Kent
S/V Kristy
SM243

On Nov 25, 2017, at 11:40, trifin@... wrote:

When I bought my 54 in August, the bowlight was not working.  Anyway, Lopo were great and sent me a new light free of charge.  Today I have been attempting to connect the new light, which has ended in a little disaster!

It was quite a challenge to remove the old cable which runs inside the pulpit rail with a 90degree corner at the front another maybe 70 deg corner at the aft end of the rail before going into the cockpit locker.

Eventually I succeeded in pulling the old cable through with a 3mm mouse line attached, leaving the mouse line to pull the new cable through. All good so far!

I then tried to pull the new cable through and only succeeded in breaking the mouse line before getting the new cable past the first 90 deg corner.  😡  The break was at the foot of the rail, where there must be a sharp edge which cut through the mouse cord. Maybe I should have a used a wire mouse line!

So, where does this leave me ?  Is there any clever way to recover from this and get the new cable through the pulpit rail?

Time to open that bottle of wine Wolfgang. At least it's warm in here now :-)

Cheers

Dean

SY Stella

Re: [Amel Yacht Owners] FYI

paul schofield <pwschofield@...>

Classic virus email. Open the attachment and the embeded macros start their dirty work. Dont open the attachments. Just delete.

Paul
Sm trillium 215

On Nov 27, 2017 11:35 AM, "'sailormon' kimberlite@... [amelyachtowners]" <amelyachtowners@...> wrote:

Hi,

What is this?

Fair Winds

Eric

Kimberlite Amel Super Maramu #376

From: amelyachtowners@... [mailto:amelyachtowners@...]
Sent: Monday, November 27, 2017 5:31 AM
Subject: [Amel Yacht Owners] FYI

Good Morning,

Nick

Re: [Amel Yacht Owners] FYI

karkauai

Does anybody know what this is?  It smells like phishing.

Kent
S/V Kristy

On Nov 27, 2017, at 05:31, ngtnewington@... [amelyachtowners] <amelyachtowners@...> wrote:

Good Morning,

Nick

Re: [Amel Yacht Owners] FYI

eric freedman

Hi,

What is this?

Fair Winds

Eric

Kimberlite Amel Super Maramu #376

From: amelyachtowners@... [mailto:amelyachtowners@...]
Sent: Monday, November 27, 2017 5:31 AM
Subject: [Amel Yacht Owners] FYI

Good Morning,

Nick

Re: [Amel Yacht Owners] Re: stern dimensions

Hi,
Attached you'll find the measurements of my transom that I put together for my designer when I was having the new name made (which I haven't actually put on the boat yet).  I hope it helps.

Ryan
SM 233 Iteration (ex Monarae)
Boston, MA, USA

On Sat, Nov 25, 2017 at 11:08 PM, James Cromie jamescromie@... [amelyachtowners] wrote:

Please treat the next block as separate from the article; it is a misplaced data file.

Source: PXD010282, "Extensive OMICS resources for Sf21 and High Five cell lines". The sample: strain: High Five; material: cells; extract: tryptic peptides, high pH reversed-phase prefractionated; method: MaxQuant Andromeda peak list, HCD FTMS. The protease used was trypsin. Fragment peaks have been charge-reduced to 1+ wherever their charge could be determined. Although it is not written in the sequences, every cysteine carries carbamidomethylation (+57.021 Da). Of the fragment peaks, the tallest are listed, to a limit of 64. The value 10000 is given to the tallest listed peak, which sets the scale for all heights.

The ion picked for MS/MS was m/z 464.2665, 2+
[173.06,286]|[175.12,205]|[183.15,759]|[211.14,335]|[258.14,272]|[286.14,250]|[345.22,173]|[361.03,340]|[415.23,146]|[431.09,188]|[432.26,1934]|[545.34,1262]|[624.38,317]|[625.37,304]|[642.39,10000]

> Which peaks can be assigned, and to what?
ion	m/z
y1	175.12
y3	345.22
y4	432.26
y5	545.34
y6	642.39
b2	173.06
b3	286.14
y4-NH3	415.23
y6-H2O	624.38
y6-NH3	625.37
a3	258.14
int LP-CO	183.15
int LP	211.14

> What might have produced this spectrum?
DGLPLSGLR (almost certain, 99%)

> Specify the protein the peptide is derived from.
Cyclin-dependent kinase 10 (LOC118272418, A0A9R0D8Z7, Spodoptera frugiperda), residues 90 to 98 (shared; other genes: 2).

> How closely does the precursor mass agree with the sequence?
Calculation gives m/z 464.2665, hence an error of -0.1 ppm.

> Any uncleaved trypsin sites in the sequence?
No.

Thanks Denise.  This is really helpful!  No need for you to measure, because the dimensions of your lettering are on your photo, and I can scale the rest from there!

Thanks again.

On Nov 25, 2017, at 10:36 PM, Denise McGovern Mcgovern.denise@... [amelyachtowners] <amelyachtowners@yahoogroups.com> wrote:

[Attachment(s) from Denise McGovern included below]

I can measure tomorrow for you.  We have a handle and davits (not permanent) that I was working around.  Can you post a photo of your stern? Maybe from the listing?

Here is my lettering order with dimensions and with them installed.

Variprop

rossirossix4

Hi Bill!  I also took a look at the report (2009).  I like your alalogy to the anchor testing!  BTW, they tested several props with "Vari" in the name but not the Variprop.  Also, they did not test a 4 bladed prop.   Anyway, I will write SPW GmbH and ask them what the current price is for the "Blue Water".  I know they have our SM on file.  I will also ask them if they have provided props for other Amels.
Bob

Re: [Amel Yacht Owners] Depth of life raft locker

Dan Carlson

We have 4 @ 5gal diesel fuel cans at the bottom of the locker and the raft sits on top of a spacer resting on top of those.  There is room on top of that for a few other small things.   Congratulations, welcome aboard and hope to see you our there.

Dan & Lori Carlson,  sv BeBe, SM #387.

On Sun, Nov 26, 2017 at 9:45 AM, isaac_02906@... [amelyachtowners]
wrote:

Hello All,

I am fairly new to the forum and very new to Amel ownership having just purchased SM #391 in FLL.  I don't have access to the boat just yet, but would like to know the depth of the port side locker so I can begin looking into a life raft replacement that will fit in that locker.

Thanks to all for this great resource!

Mark Isaac
SM #391
Ft. Lauderdale

Re: [Amel Yacht Owners] Re: Flexofold Prop

greatketch@...

I read the test report in YM, and like most of their work, it is a useful and well thought out piece of work.

But (you knew that was coming, right?) they use bollard pull at full throttle as the primary measure of the prop's performance. I certainly understand the appeal of the measurement.  It is easy to measure with precision.  It is repeatable. It eliminates a lot of other variables. It is easy to report and rank. It has a lot going for it.